income and additional expenses covered under the Policy.” (Id. ¶ 88.) Plaintiff has submitted
a claim for business interruption, civil authority, and/or extra expense coverage, which was
subsequently denied by Defendants by letter on June 18, 2020. (Id. at ¶¶ 7-8; see also Docket
Entry 13-1 at 303-306.)
Plaintiff alleges that Defendants wrongfully denied its claims for Business Income,
Extra Expense, and Civil Authority coverage. (Am. Compl. ¶ 8.) According to Plaintiff, its
insured properties suffered “direct physical loss of or damage” caused by COVID-19,
triggering coverage under the relevant provisions. (Id. ¶¶ 44, 52.) Plaintiff further alleges that
the Virus Exclusion does not preclude coverage under these provisions, and that Defendants
should be estopped from enforcing the exclusion on grounds of regulatory estoppel and
general public policy. (Id. ¶¶ 95, 108.) Plaintiff’s claim for regulatory estoppel stems from
allegations that insurance industry trade groups, on behalf of Defendants, made false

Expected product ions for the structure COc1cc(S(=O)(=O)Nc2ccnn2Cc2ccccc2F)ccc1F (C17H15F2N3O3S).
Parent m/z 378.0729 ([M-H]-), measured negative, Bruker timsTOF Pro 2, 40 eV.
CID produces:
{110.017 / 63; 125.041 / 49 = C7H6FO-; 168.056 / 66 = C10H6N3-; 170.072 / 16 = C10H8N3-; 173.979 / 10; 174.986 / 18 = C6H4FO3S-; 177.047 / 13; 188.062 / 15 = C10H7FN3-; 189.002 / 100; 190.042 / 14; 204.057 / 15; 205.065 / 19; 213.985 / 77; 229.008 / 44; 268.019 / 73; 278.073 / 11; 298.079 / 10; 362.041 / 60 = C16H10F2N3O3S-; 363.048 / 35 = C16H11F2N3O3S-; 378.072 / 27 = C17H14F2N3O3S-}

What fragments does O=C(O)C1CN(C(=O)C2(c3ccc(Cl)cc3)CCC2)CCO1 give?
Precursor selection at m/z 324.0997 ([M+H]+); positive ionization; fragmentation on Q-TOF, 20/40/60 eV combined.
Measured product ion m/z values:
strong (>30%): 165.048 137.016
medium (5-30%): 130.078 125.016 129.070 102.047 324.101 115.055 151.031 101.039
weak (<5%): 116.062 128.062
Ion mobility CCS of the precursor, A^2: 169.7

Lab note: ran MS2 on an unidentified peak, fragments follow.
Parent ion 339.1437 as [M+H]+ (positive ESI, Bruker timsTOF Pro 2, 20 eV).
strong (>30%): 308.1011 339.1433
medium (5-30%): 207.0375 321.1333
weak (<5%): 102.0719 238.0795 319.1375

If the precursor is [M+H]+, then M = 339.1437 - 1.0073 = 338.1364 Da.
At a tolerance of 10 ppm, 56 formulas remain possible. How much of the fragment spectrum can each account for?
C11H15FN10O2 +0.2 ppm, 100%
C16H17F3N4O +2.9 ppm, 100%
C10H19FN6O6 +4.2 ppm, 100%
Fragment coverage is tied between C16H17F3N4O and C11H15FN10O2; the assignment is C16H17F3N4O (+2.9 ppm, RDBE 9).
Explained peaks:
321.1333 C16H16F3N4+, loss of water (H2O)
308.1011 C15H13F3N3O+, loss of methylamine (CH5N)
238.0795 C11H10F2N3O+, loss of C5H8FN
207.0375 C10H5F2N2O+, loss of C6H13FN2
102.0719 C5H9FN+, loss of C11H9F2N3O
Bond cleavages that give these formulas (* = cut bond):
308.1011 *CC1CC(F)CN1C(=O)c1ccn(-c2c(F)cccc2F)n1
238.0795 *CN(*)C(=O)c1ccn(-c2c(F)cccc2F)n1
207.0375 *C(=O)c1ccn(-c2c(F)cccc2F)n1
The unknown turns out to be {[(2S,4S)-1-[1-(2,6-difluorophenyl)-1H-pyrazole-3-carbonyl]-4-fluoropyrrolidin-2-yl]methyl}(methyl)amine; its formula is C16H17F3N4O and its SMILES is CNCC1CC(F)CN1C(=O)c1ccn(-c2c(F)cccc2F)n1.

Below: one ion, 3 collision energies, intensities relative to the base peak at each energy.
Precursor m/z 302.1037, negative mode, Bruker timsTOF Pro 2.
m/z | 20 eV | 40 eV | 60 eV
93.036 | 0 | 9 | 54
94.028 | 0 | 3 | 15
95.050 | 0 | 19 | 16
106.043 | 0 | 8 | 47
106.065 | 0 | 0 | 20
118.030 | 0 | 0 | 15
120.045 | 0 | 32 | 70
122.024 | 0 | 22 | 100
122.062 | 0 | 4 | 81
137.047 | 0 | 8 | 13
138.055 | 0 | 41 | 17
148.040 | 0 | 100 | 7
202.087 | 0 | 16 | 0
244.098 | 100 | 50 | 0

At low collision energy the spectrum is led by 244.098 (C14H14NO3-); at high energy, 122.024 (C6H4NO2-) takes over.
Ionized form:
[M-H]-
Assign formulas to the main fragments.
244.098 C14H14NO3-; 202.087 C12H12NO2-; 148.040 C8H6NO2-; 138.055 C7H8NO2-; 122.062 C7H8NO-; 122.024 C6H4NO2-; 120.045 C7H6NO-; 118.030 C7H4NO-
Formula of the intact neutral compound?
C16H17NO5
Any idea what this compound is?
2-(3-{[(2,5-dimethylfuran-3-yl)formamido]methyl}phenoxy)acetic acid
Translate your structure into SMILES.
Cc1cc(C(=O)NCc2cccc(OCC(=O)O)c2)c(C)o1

representations to state regulators that virus exclusion clauses were only meant to clarify that
such coverage had never been in effect and only intended to be included when courts had
previously found that policies had covered disease causing agents. (Id. ¶¶ 108-116.)
Plaintiff seeks a declaratory judgment that its Policy covers the losses, as well as
damages for breach of contract. (Id. ¶¶ 123-140.) Defendants have submitted a motion to
dismiss for failure to state a claim. (Docket Entry 17.)
II. STANDARD OF REVIEW
A. Motion to Dismiss
Under Federal Rule of Civil Procedure 12(b)(6), a defendant may seek dismissal of a
complaint for “failure to state a claim upon which relief can be granted.” Fed. R. Civ. P.
12(b)(6). A motion to dismiss for failure to state a claim should be granted if the complaint
does not allege “enough facts to state a claim to relief that is plausible on its face.” Bell Atl.
Corp. v. Twombly, 550 U.S. 544, 570 (2007). In other words, the factual allegations must “be
enough to raise a right to relief above the speculative level.” Id. at 555. “Thus, while a plaintiff